My friend Nikola, who hails from Sveti Filip i Jakov, to the south of Zadar, Croatia, tells me that in his local Dalmatian dialect there is a word for “open sea” that only applies to the Adriatic: kùlaf.
When I first heard him pronounce it and looked at the spelling he provided, I thought it might derive from Greek or maybe Turkish, since it sounds and looks so different from any of the possibilities in either Croatian or Italian. Similar words have been preserved nearby, such as the kùlah of the Kornati Islands, as recorded by Vladimir Skračić in his 2021 Kornati kad su bili Kurnati: Intimni leksikon prošlosti arhipelaga). But Nikola, who is a specialist in onomastics, quickly explained that the word comes from golfo, as in the Golfo di Venezia (Gulf of Venice). That is a real phrase for a real place that exists on maps of the water around Venice today, but it has been hundreds of years since the part of the Adriatic near Sveti Jakov i Filip has been called that.
Predrag Matvejević mentions the word in his Mediterreanean, though one needs to read the passage where he brings it up carefully to avoid an easy confusion:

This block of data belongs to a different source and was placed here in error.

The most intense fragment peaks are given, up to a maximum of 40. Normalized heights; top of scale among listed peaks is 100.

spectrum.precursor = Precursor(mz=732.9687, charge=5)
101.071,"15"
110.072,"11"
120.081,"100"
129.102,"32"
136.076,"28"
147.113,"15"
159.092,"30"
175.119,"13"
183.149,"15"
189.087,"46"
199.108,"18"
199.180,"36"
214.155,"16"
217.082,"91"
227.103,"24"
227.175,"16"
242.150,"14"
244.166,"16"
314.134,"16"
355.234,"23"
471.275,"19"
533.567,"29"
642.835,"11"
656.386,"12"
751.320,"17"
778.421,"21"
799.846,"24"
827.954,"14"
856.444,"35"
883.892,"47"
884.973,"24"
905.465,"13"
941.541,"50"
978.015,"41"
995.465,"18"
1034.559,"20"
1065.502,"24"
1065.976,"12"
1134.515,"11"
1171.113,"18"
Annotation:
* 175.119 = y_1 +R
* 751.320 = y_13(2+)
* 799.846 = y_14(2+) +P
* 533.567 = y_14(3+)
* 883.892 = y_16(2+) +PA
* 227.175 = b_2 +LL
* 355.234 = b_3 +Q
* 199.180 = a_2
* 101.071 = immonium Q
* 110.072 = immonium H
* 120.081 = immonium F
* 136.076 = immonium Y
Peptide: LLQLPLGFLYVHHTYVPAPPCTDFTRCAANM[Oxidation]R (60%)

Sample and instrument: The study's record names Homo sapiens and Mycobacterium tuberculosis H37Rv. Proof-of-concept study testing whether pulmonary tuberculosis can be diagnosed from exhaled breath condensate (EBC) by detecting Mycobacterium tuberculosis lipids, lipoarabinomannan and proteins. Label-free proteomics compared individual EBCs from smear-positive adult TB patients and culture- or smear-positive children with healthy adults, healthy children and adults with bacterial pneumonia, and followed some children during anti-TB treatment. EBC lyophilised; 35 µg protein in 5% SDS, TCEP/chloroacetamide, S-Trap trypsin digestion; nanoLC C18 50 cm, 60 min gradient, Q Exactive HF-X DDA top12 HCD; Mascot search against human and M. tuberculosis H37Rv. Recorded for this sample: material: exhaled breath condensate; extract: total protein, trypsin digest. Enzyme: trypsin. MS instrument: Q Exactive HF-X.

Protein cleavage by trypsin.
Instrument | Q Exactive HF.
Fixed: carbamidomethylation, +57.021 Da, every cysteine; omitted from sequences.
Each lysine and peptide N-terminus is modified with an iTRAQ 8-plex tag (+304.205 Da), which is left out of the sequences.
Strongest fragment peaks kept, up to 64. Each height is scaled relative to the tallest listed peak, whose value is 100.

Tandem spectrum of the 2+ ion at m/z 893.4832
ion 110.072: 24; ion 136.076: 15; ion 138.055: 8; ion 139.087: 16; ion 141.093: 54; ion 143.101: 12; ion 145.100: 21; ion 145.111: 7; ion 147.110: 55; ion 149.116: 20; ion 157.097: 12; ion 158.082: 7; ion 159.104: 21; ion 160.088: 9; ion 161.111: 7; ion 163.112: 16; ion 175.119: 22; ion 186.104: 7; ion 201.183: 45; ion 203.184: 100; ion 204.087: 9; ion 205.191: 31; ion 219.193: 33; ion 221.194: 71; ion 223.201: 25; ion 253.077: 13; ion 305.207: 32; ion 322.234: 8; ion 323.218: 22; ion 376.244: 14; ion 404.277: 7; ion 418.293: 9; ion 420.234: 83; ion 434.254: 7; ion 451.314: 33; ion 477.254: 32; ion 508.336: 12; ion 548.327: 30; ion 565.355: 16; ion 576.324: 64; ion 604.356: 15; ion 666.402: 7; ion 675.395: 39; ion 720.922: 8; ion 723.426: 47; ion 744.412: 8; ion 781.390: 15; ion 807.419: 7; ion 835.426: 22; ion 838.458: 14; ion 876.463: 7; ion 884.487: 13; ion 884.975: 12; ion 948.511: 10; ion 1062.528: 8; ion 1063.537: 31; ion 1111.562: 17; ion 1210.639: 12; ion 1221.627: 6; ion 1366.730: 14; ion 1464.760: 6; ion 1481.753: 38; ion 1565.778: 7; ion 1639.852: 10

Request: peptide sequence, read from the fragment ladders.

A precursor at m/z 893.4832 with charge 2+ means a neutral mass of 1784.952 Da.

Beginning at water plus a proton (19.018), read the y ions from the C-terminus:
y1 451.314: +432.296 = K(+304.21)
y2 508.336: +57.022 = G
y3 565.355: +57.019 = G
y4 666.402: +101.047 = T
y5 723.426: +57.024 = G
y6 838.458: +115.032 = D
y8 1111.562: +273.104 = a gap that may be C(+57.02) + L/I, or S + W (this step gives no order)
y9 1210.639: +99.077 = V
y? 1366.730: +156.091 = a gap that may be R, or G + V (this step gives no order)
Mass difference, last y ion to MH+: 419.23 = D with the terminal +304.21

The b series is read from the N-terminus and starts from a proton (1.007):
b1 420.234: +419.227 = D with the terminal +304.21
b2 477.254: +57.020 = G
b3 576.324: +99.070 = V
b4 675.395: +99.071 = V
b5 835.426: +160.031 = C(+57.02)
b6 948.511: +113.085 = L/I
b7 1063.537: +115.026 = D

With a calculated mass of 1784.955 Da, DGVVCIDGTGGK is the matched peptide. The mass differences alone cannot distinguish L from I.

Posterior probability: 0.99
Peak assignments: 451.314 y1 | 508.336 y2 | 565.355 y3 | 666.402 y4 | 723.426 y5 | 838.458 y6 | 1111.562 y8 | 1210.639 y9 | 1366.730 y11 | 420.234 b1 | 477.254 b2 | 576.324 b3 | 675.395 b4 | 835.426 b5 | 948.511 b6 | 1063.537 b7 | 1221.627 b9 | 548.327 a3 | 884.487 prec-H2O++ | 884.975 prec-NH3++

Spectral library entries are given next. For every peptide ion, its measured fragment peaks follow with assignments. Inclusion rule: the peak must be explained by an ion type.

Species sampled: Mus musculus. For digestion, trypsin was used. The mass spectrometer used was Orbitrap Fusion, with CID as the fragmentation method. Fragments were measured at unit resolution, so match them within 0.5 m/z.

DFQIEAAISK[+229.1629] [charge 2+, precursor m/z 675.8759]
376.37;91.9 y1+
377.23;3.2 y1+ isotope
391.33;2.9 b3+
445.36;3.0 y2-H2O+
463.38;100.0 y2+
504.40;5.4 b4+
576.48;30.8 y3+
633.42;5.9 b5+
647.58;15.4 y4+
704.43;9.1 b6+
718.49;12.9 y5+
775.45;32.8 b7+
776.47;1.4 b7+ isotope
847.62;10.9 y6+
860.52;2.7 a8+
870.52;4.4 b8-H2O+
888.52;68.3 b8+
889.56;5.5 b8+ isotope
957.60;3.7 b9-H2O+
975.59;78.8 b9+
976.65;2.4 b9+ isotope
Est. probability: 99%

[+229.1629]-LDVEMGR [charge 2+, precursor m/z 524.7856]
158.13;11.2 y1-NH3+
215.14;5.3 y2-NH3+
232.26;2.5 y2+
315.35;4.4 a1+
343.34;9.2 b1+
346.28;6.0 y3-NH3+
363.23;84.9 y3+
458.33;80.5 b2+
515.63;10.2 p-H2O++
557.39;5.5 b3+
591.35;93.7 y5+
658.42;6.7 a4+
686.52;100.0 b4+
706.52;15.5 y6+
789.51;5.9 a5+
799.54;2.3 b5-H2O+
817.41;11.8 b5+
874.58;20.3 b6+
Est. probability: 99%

And the word [Ancient Greek] kolpos has not only left a trace in the dialect of the Elafit and Jelenji islands (where to go on a kulaf means to go fishing on the open sea) but also gave the word gulf first to Italian (il golfo di Venezia) and thence to all Mediterranean languages.Predrag Matvejević, Mediterranean: a Cultural Landscape, tr. Michael Henry Heim, p. 150.
The potential misunderstanding comes from what it meant for the Ancient Greek word to have “left a trace” and “given” the word gulf to these others languages. Matvejević (a bit lazily) mixes etymology and usage. It’s not that the inhabitants of the Adriatic used to use Greek to communicate and this usage left a remnant in current dialectal forms. It’s that the word in question can be traced back to an Ancient Greek word, which originally meant something like a hollow space or pocket, including in a body of water, and so a bay or gulf.
The usage that seems to have been imprinted on local idioms and that has stuck around even amidst the predominantly Slavic-derived language of contemporary speakers is that of the Venetians, who wanted to claim the entire Adriatic as theirs, and for this they employed the intimate, almost quaint word golfo.
So this old Venetian word, from when Venice was a major power and basically controlled the open sea of the Adriatic, was transformed under local conditions over the centuries, coming to designate something unique that neither of the major regional languages has a single word for: the open sea of the Adriatic.
In the process, the “g” of Golfo lost its voicing, the long stressed “o” became a short, downwardly intoned “u,” the “l” and “f” basically remained their former selves, but the ending unstressed “o” moved forward, taking up an important place between the two final consonants and creating its own, unique, locally inflected music.
In a word: sound, sense, nature, history.